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Showing 1-10 of 1,606 reviews(Verified Purchases). See all 3,494 reviews
on November 5, 2015
In a future society, books are forbidden and "firemen" responsible for burning the remaining titles. That's the job of one Guy Montag, but he begins to question his role as he gets in contact with a teenager who reads secretly. And he becomes himself a criminal reader of smuggled books.

The most surprising thing about Fahrenheit 451 is that it's premise could, in the hands of a lesser writer, easily turn a condescending little lesson about the importance of reading books. But like any work of art that would be missed if it was burned, Fahrenheit 451 doesn't want to give you answers. The book wants you to ask questions.

The main point for me is not that books are burned. That is only the most dramatic side of something bigger: that society allows them to be burned, and that no one is interested in reading in the first place. The only sources of distraction for the denizens of Fahrenheit 451 are sports or soap operas in televisions the size of entire walls. The speed of television does not allow you to stop and think, just swallow that entertainment loaf. From this insipid entertainment are born people who literally talk to the walls and a society unable to question.

Montag's wife, Mildred is one example. She can't talk about anything other than the soaps or what threatens her financial security. She is a cattle-person, described as having an invisible cataract behind her pupils, afraid of anything different, incapable of thinking or feeling without directions from the TV or authorities. Montag discovers how they can't connect to one another because in the end they don't know their own history. And without that knowledge you can't even know who you are, or what you want.

Today is 2015, and the society described in Fahrenheit 451 seems even more palpable than when the book was written in 1953. The internet shortens our attention span towards shorter and simpler texts and videos. More than ever we more intelligent - we have access to an ocean of information literally at our finger tips - but we are not wise. We don't know what to do with our information.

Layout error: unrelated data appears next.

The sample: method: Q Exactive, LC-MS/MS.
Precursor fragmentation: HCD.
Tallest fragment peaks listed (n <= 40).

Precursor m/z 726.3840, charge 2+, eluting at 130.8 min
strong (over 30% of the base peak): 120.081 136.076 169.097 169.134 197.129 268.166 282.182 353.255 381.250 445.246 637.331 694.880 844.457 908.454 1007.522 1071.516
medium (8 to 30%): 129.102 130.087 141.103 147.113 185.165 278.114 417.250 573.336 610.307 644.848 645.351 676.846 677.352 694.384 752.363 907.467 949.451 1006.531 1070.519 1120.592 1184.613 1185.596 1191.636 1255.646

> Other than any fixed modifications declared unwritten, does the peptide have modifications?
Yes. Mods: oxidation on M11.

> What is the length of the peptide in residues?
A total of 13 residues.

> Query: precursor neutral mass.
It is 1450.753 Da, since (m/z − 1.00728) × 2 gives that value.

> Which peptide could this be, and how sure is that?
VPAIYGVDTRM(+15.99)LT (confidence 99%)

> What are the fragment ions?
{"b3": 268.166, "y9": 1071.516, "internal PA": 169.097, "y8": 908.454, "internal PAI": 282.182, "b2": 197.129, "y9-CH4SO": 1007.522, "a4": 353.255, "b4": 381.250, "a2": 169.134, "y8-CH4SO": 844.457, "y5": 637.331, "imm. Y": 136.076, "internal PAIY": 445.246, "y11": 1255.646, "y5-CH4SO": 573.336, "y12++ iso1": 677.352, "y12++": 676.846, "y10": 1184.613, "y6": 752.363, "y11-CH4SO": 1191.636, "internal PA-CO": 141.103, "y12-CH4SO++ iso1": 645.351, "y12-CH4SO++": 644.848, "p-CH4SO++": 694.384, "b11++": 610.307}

And we have no memory. The social media timelines dictate the discussion of the day, what funny video is trending, what news we should be disgusted with, what meme will be the big joke for a day or two before it is once again forgotten. Fahrenheit 451 even reminds us of the "mass society judgments" that lead to self-censorship.

I believe reading is fundamentally important for wisdom, more than any other art form. Reading is solitary work. It demands silence, and to let your ideas absorb the author's, contest them, accept or adapt. Fahrenheit 451 says that you can't make others think, but I believe it comes with a good recipe for wisdom: "Number one, like I said, is quality of information. Number two: time to digest. And number three: the right to conduct your actions based on what we learn from the two previous items."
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on June 10, 2015
For me, Fahrenheit 451 more than deserves its place among the top five on my 'Absolute Best Books Ever' list. How anyone who has actually carefully digested it could possibly give it less than five out of five stars is quite beyond me. But to each his own, I do suppose. And really good books don't always have to satisfy absolutely everyone, to have the lasting effect that this particular one has most certainly had.

What more to say? Well, for starters, judging by Fahrenheit 451 alone, Ray Bradbury was nothing short of a literary genius, and it's a truly invaluable thing that he gifted future generations with a yarn so exquisitely told. Full of thought provoking contradictions, like the bizarre dystopian future it depicts, the author's narrative alternates between being complicated and deceptively simplistic in its approach, yet is somehow still equal parts subtle and heavy handed in just the right measure when necessary.

For example, the premise itself, that one dark day, in a potentially dark future, firemen will burn books, homes and even people, instead of preserving and protecting them, might seem absurd if Bradbury didn't handle the material with such seemingly effortless brilliance. So much so, that the reader's natural inclination towards disbelief is subordinated to such a profound degree, that before you know it, you're seeing shades of genuine fascism in the Firemen, and in all of the chief antagonist's perverted banter, that turns the concepts of equality and justice upside down and backwards, and may actually leave one wondering how much of what Captain Beatty says is really something to think ever so deeply about.